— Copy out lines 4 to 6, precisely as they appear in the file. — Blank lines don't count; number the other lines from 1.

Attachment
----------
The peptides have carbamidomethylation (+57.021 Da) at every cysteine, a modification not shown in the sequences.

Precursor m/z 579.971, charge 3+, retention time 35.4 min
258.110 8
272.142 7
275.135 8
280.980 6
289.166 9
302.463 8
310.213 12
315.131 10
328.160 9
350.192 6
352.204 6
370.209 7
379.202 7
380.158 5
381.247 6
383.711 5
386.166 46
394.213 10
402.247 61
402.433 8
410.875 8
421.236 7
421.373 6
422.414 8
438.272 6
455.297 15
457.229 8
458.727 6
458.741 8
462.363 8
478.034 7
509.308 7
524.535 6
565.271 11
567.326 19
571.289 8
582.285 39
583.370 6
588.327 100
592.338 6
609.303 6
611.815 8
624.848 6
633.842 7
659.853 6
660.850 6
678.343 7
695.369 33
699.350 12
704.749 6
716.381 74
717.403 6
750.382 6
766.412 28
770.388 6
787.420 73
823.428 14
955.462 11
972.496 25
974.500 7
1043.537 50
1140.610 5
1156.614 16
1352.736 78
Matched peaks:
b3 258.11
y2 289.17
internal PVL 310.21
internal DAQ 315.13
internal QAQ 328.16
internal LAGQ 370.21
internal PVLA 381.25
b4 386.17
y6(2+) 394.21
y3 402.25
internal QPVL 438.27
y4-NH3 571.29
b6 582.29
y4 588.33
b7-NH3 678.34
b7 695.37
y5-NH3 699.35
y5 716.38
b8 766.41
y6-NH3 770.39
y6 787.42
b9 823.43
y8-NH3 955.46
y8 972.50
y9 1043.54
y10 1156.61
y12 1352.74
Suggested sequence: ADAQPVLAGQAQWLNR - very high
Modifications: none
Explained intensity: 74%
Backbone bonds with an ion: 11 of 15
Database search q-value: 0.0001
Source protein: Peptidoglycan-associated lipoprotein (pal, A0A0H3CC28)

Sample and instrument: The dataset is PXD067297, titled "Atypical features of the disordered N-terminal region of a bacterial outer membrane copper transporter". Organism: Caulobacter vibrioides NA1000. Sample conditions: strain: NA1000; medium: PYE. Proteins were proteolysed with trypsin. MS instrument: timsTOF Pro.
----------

272.142 7
275.135 8
280.980 6